Rights When It’s Wrong

Rights When Its Wrong

Jaime Coyne

The Supreme Court has ruled that the Westboro Baptist Church has a right to picket their hateful, anti-gay message under the First Amendment – even at funerals. While this news does not exactly make me happy, I think it was the right decision; it holds true to free speech. At the same time, maybe we need to redefine what funerals are. While they are technically public, they’re also one of the most private events imaginable. First Amendment aside, no one should have to deal with intolerant picketing during the funeral of a loved one.

This isn’t the first that I’ve heard of Westboro Baptist Church (if you would like to hear their side of the argument, you can visit their lovely website www.godhatesfags.com – once they get it up and running again after a recent hacking).

After I’d gone off to college, the group (they are not actually a church; they have no affiliation Baptists) came to my high school to protest a drama club production based on the true story of a gay young man who had been murdered because of his sexual orientation. I had been in the drama club for all four years of high school. I happened to be home on break during the protest, and I took part in the counter-protest.

Westboro Baptist Church’s homophobic picketing was actually a great thing for my town. We came together against them. Much of the high school student body came to the protest, and I saw many other graduates, as well as teachers and parents.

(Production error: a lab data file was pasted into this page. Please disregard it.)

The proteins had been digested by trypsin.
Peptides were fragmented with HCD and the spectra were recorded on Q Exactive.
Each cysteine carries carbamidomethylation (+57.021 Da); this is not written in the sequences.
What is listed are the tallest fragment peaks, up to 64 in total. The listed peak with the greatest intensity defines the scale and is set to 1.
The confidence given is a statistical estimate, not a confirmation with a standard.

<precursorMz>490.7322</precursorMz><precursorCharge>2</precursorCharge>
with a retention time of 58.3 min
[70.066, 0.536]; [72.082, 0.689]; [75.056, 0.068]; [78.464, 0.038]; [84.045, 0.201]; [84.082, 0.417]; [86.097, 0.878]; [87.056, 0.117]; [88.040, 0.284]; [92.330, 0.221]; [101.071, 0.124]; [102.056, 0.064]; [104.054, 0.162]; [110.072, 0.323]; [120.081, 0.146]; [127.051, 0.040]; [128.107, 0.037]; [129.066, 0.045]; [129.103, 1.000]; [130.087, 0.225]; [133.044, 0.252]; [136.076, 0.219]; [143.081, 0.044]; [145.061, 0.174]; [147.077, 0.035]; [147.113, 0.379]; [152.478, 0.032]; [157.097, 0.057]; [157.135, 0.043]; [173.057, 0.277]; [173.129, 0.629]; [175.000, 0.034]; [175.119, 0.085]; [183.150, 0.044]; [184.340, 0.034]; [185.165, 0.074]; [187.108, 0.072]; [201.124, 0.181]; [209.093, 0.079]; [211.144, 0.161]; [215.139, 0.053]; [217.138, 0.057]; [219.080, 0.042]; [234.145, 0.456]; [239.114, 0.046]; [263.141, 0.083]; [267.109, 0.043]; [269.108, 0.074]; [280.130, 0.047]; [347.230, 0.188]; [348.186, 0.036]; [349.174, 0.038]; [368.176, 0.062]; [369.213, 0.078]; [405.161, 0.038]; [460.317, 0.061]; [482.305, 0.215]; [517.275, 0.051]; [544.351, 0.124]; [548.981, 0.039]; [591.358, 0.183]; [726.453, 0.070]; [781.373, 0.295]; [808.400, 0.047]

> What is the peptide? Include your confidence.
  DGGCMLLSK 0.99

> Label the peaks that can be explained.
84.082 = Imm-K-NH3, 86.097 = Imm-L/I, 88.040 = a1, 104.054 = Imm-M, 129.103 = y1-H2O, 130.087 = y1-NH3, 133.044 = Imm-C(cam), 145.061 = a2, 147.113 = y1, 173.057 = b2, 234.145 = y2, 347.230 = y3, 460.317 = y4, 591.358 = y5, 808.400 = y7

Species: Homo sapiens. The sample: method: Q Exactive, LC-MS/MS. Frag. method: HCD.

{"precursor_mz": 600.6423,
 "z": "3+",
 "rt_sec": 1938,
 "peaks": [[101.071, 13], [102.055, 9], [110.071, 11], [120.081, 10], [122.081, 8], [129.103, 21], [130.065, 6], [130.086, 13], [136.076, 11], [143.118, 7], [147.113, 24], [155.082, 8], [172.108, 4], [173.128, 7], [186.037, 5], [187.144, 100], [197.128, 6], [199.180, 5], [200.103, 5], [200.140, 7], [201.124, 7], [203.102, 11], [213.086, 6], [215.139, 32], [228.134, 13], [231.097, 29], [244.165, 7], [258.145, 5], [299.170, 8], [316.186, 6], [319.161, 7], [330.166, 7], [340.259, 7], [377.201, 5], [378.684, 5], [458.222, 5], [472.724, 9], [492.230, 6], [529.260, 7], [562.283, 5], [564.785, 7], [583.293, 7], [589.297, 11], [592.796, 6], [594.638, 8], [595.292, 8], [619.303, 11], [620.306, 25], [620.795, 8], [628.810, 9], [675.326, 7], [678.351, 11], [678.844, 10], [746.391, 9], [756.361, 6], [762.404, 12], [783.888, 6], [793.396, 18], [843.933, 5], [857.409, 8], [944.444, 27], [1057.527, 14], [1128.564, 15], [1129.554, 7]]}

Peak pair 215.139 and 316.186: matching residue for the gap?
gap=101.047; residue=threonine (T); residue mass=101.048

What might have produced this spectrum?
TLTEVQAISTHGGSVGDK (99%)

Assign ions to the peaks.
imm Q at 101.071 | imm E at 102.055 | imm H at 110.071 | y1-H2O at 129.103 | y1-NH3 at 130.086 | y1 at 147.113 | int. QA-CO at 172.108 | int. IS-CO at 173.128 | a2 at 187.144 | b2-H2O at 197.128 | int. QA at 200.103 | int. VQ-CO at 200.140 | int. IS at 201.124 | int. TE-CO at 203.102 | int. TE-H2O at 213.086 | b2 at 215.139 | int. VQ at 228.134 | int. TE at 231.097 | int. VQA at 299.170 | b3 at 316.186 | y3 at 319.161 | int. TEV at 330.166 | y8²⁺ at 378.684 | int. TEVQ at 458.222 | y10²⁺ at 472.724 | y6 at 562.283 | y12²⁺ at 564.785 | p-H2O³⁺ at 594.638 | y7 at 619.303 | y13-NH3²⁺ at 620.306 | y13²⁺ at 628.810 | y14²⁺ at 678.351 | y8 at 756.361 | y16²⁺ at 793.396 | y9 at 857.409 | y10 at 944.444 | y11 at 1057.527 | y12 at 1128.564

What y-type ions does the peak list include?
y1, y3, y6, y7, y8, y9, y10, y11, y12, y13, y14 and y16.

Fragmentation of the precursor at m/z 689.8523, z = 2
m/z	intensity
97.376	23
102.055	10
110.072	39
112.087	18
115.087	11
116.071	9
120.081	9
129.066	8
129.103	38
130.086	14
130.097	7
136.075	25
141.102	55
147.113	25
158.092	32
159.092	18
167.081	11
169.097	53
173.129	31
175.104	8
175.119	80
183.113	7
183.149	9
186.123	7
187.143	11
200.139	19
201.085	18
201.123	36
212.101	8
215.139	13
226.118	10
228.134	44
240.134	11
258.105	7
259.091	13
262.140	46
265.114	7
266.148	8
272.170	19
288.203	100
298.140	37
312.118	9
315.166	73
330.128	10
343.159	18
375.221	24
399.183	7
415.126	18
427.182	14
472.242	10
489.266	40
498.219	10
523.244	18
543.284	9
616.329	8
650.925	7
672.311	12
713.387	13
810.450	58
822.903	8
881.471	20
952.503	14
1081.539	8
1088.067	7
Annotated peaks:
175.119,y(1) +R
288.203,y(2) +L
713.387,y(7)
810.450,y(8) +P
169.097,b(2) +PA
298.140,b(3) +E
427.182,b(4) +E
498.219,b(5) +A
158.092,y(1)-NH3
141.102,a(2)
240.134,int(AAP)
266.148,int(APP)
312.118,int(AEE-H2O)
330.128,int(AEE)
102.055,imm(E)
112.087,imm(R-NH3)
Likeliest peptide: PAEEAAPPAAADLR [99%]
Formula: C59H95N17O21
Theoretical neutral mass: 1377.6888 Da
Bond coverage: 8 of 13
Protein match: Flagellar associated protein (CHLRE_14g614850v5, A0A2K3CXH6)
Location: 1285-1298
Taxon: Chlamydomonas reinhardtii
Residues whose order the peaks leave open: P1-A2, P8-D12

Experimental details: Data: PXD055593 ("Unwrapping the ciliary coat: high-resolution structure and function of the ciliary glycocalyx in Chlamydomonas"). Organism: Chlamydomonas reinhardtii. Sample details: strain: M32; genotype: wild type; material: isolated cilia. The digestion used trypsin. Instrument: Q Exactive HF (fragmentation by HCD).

It was the most accepting that I have seen my town, which is generally pretty silent on the topic in my experience, be toward homosexuality. So, thank you, Westboro Baptist Church. Your message of hatred brought us together more than any club’s or administration’s message of acceptance could have. I’m too cynical to believe that the effects were long term. But it was still something. I concede to your First Amendment right.

Westboro Baptist Church also picketed the funeral of a high school classmate’s brother. The classmate is a girl I’ve known since elementary school, and had classes with often. I saw her break down into tears in school about her brother’s death. I felt the emotion in the speech she and her younger brother gave when they handed out a scholarship in his name at our award ceremony se­nior year. And nothing can make me think that it is right, morally, for Westboro Baptist Church to have brought further pain to his funeral. I would never, for instance, protest the way a member of the Westboro Baptist Church lived his life at his funeral, even though I find his ideology as repugnant as he finds homosexuality.

But it is right, under the First Amendment. And in many ways I am glad to see that the Su­preme Court held firm on that. Free speech is vitally important. I indulge in that right as a writer. But I never would have classified funerals as ‘public’ before reading about this decision. Maybe what needs to be considered here isn’t the right to free speech, but the right to privacy.